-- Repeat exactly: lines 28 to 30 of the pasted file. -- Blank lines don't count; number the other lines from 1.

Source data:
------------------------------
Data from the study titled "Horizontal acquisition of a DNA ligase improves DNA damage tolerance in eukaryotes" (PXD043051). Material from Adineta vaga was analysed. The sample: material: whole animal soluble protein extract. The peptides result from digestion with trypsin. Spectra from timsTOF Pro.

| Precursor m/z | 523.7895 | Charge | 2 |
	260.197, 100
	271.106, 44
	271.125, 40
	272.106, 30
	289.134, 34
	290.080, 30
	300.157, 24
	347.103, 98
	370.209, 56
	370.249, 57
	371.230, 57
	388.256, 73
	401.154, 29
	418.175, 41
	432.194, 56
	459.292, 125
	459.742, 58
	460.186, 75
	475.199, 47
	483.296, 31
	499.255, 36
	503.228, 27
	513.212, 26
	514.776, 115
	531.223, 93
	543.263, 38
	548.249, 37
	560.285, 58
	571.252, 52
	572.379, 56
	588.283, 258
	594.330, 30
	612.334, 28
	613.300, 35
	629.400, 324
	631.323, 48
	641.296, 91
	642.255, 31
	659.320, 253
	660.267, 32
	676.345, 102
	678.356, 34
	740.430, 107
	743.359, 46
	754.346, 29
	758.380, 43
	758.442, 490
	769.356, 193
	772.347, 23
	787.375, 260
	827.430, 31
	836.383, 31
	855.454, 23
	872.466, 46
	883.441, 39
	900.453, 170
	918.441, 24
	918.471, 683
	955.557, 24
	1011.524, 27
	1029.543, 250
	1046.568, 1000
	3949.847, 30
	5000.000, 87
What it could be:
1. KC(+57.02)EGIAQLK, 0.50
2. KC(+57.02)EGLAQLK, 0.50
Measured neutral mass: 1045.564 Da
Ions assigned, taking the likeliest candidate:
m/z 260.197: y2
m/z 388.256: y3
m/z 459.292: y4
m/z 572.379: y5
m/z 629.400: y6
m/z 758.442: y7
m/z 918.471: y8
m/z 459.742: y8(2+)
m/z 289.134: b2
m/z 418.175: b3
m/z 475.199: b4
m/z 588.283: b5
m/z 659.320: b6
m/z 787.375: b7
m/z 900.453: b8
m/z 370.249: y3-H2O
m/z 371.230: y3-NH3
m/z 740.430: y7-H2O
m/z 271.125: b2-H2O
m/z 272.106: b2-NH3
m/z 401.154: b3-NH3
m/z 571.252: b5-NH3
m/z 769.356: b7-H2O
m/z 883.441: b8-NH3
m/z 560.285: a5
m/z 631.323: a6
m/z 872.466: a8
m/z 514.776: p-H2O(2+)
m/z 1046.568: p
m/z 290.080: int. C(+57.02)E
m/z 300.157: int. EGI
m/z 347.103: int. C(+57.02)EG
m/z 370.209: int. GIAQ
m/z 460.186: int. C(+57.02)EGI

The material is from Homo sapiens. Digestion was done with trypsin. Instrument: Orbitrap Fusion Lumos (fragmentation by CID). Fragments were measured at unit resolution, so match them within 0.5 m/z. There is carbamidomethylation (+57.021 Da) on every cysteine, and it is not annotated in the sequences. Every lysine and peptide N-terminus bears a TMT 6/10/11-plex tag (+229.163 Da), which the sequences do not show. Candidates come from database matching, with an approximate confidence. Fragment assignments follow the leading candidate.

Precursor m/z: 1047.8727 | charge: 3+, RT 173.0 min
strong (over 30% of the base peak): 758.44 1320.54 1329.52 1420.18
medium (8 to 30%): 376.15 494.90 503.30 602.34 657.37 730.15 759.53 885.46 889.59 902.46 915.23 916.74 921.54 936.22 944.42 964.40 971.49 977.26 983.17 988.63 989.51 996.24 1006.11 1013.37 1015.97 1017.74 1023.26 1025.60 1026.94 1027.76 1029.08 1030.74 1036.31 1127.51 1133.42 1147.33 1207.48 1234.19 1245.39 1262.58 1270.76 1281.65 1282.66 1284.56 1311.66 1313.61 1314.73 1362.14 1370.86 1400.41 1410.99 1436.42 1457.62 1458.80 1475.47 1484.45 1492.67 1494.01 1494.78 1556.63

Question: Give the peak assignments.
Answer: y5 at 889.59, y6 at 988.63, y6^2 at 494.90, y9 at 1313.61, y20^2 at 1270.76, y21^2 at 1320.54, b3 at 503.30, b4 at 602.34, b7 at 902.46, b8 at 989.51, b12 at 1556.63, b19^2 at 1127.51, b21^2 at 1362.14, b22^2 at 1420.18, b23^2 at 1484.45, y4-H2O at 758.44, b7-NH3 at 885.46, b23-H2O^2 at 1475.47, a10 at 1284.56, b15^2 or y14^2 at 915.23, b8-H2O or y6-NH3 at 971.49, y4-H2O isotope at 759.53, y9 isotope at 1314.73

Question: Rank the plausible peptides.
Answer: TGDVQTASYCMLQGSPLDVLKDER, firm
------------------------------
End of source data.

	543.263, 38
	548.249, 37
	560.285, 58